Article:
Figure 2. Kowalko et al. designed this apparatus shown above to measure schooling behavior [from Kowalko et al., 2013]

Figure 2. Kowalko et al. designed this apparatus shown above to measure schooling behavior [from Kowalko et al., 2013]

Tests for shoaling were integrated in the tests for schooling where the researchers measured the average distance to the nearest fish. They found that surface fish swam closer together than any other cavefish population (Figure 3).

Figure 3. Shoaling was measured by quantifying the average nearest neighbor distance and average inter-individual distance. Results show surface swam closer together than any other cavefish. Thus, cavefish have lost the tendency to school or shoal. [from Kowalko et al., 2013]

Figure 3. Shoaling was measured by quantifying the average nearest neighbor distance and average inter-individual distance. Results show surface swam closer together than any other cavefish. Thus, cavefish have lost the tendency to school or shoal. [from Kowalko et al., 2013]

Surface fish show aggregating behavior even when they are raised in isolation, so there must be some kind of genetic determination of this behavior. When looking at the genetics of schooling behavior, the Kowalko team crossed surface fish with Tinaja cavefish to determine whether this trait was dominant or recessive. The F1 generation of fish portrayed that schooling is a dominant behavior. However, the F2 generation revealed fish with schooling and non-schooling behaviors indicating social behavior has a polygenic basis.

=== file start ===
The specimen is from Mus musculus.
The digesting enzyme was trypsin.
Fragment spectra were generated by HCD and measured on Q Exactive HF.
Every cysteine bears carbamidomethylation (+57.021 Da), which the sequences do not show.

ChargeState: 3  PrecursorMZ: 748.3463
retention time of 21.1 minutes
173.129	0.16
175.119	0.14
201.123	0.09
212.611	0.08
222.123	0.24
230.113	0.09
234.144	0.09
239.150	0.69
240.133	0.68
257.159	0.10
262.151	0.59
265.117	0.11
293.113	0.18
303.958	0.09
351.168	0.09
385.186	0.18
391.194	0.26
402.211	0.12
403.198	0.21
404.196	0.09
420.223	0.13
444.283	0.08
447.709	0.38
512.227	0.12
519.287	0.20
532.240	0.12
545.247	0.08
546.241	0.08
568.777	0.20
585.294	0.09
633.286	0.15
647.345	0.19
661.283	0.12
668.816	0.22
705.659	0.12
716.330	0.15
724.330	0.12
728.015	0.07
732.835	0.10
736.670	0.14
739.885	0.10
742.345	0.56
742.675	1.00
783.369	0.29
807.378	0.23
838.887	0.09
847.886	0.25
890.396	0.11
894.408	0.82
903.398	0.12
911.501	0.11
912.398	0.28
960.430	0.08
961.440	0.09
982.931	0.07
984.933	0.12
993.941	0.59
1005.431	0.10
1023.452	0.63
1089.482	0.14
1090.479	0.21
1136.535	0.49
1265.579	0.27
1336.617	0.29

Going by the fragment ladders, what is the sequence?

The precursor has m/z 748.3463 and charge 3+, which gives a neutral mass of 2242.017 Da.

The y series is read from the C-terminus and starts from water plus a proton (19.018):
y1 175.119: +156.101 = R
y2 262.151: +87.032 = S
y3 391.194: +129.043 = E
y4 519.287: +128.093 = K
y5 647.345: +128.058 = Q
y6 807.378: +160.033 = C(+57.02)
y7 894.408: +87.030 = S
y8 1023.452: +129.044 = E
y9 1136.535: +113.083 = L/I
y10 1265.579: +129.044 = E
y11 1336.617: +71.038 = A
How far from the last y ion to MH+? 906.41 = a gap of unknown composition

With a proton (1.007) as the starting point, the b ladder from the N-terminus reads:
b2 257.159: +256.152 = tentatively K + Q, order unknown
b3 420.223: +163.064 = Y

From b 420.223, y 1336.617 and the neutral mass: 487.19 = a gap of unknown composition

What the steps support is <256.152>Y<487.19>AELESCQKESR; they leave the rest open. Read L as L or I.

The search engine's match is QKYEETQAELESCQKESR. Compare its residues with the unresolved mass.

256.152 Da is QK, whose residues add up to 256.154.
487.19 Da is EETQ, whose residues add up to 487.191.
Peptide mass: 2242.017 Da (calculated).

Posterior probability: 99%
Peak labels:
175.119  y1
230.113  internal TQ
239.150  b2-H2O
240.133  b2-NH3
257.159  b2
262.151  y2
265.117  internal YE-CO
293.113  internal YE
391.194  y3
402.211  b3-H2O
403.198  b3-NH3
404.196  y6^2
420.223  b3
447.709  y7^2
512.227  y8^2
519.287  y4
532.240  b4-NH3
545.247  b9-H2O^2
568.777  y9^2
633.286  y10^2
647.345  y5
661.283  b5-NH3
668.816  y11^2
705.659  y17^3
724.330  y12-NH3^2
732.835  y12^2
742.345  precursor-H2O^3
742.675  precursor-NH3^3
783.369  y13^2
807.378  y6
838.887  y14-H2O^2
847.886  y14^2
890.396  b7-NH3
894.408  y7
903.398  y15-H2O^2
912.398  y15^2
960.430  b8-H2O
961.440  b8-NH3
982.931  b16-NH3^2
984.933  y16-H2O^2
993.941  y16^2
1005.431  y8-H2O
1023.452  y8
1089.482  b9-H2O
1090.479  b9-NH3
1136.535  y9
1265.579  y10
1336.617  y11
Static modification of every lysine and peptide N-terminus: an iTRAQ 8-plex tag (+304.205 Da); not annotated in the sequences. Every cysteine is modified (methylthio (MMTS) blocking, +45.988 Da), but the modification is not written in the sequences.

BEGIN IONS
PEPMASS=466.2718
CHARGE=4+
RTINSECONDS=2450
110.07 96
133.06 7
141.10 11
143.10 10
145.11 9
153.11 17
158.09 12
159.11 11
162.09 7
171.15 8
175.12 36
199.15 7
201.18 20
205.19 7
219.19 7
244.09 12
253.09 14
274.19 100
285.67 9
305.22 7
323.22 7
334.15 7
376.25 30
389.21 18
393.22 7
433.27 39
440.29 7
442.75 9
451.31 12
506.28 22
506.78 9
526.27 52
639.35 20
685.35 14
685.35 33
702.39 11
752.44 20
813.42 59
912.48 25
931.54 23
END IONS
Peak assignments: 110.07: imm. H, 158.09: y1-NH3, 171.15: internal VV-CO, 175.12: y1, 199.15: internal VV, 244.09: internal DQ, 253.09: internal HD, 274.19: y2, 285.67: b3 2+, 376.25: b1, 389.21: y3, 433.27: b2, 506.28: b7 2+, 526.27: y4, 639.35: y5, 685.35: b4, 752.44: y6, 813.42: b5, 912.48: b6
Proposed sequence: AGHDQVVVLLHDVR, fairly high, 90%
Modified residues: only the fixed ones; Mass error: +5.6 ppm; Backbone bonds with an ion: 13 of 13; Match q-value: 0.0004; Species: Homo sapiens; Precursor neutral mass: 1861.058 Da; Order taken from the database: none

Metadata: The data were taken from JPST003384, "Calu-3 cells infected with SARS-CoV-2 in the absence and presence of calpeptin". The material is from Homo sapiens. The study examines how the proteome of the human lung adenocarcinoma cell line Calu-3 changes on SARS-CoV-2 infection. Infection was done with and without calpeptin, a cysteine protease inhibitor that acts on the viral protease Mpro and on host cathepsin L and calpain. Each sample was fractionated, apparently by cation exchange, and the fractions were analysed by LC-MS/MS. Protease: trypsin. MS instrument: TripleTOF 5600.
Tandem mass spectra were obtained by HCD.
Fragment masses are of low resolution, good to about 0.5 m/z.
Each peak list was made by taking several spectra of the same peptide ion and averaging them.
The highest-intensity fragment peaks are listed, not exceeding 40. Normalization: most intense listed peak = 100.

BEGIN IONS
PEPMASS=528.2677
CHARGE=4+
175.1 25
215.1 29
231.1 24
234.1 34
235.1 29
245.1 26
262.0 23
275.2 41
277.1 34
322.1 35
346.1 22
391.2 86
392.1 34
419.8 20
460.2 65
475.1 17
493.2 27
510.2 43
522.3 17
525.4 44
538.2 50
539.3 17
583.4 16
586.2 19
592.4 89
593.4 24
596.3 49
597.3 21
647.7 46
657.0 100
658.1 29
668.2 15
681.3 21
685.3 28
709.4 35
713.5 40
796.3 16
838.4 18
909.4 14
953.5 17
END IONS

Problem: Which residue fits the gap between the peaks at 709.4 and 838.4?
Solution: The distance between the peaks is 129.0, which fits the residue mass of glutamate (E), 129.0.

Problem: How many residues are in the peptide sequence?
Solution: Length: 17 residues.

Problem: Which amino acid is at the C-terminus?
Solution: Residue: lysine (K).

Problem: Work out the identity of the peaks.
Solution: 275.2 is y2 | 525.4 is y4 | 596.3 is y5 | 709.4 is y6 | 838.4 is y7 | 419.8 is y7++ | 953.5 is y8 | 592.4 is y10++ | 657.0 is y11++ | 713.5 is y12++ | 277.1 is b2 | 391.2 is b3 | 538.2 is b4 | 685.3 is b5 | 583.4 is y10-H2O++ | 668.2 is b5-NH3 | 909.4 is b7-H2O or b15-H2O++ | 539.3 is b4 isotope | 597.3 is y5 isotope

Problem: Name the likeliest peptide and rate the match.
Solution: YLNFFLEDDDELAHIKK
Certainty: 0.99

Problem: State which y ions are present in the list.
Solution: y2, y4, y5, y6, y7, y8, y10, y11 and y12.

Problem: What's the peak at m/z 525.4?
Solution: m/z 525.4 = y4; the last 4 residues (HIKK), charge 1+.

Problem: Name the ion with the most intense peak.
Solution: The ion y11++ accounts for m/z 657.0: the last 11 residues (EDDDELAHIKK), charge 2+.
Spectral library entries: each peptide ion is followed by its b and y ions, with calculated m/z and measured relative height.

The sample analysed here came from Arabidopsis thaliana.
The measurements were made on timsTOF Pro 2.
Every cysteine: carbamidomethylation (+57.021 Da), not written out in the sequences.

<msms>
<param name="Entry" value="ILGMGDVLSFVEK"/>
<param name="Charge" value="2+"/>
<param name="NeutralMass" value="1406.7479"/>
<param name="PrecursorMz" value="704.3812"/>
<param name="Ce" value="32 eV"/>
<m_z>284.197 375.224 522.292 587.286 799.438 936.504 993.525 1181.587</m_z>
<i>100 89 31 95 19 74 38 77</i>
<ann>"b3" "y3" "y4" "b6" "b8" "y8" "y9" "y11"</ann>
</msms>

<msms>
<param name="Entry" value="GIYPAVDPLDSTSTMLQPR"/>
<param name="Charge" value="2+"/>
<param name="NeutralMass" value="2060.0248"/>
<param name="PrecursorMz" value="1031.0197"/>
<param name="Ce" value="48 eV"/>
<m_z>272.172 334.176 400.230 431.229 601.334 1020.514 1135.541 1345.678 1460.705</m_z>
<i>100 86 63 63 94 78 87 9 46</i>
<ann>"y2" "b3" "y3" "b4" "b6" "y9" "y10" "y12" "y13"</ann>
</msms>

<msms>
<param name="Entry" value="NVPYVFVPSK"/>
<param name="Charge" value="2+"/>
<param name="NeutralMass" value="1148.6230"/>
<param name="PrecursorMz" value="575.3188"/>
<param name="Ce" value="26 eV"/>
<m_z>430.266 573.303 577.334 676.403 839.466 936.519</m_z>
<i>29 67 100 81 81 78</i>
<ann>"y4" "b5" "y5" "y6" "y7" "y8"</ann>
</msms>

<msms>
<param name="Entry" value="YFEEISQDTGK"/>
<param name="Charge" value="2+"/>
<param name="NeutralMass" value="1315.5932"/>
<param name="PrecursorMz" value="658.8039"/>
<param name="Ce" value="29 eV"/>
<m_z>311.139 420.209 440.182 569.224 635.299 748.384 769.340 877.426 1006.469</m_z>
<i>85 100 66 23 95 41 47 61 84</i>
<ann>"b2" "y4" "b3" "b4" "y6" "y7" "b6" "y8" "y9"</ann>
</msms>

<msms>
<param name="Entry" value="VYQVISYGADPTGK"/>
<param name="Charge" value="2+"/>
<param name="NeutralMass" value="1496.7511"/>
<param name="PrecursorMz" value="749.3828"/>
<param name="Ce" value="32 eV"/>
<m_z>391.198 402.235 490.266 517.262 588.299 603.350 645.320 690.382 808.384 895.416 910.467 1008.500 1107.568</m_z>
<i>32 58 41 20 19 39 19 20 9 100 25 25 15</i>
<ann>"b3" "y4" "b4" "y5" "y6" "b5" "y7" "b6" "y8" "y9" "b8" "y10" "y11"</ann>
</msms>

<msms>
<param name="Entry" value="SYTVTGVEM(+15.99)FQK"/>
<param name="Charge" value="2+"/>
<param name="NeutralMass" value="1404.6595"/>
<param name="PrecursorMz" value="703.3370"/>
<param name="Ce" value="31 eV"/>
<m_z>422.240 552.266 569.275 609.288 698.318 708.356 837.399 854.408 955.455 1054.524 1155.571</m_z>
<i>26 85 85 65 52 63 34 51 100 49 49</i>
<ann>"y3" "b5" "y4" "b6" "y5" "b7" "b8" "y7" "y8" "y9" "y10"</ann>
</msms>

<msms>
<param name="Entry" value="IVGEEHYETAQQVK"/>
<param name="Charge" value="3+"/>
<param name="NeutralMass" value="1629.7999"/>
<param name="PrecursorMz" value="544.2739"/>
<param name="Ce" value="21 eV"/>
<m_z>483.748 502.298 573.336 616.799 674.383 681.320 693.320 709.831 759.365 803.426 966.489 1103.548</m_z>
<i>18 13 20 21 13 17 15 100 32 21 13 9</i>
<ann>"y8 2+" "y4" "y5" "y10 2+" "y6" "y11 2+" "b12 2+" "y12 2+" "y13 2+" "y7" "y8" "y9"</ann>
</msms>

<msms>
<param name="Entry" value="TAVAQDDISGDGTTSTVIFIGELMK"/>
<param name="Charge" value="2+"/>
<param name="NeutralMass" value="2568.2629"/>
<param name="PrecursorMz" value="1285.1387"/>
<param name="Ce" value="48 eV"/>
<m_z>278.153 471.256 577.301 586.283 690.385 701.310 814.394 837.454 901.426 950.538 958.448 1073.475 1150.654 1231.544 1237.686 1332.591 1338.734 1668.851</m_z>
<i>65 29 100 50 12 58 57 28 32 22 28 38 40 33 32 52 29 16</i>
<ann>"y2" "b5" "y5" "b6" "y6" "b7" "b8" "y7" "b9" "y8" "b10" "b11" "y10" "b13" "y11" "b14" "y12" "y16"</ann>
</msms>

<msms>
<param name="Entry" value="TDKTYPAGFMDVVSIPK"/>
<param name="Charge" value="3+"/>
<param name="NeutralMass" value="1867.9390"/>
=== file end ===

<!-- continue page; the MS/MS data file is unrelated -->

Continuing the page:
Cavefish have larger number and size of cranial neuromasts in comparison to surface fish (Yoshizawa et al., 2014). Kowalko and his fellow researchers used a similar reasoning to test their lateral line hypothesis by comparing the number of neuromasts to the proportion of time spent schooling and shoaling for both surface and cavefish. However, they failed to find a relationship between the two, concluding that cave environments do not have an effect on the evolutionary loss of these behaviors.

So, what is responsible for the loss of schooling and shoaling? To determine this, they tested whether loss of schooling would be seen in cavefish that lost visual function during development. Removing one lens from surface fish larvae produced a significant effect on shoaling behavior such that fish swam farther away from one another. When surface fish had both lenses removed, they schooled significantly less from those with one lens removed. Thus, it was concluded that vision is essential for schooling and shoaling behaviors (Figure 4).

Figure 4. Variation of lenses in surface fish (C-E) compared to cavefish (F). Lens removal resulted in less social behavior (G,H). [from Kowalko et al., 2013]

Figure 4. Variation of lenses in surface fish (C-E) compared to cavefish (F). Lens removal resulted in less social behavior (G,H). [from Kowalko et al., 2013]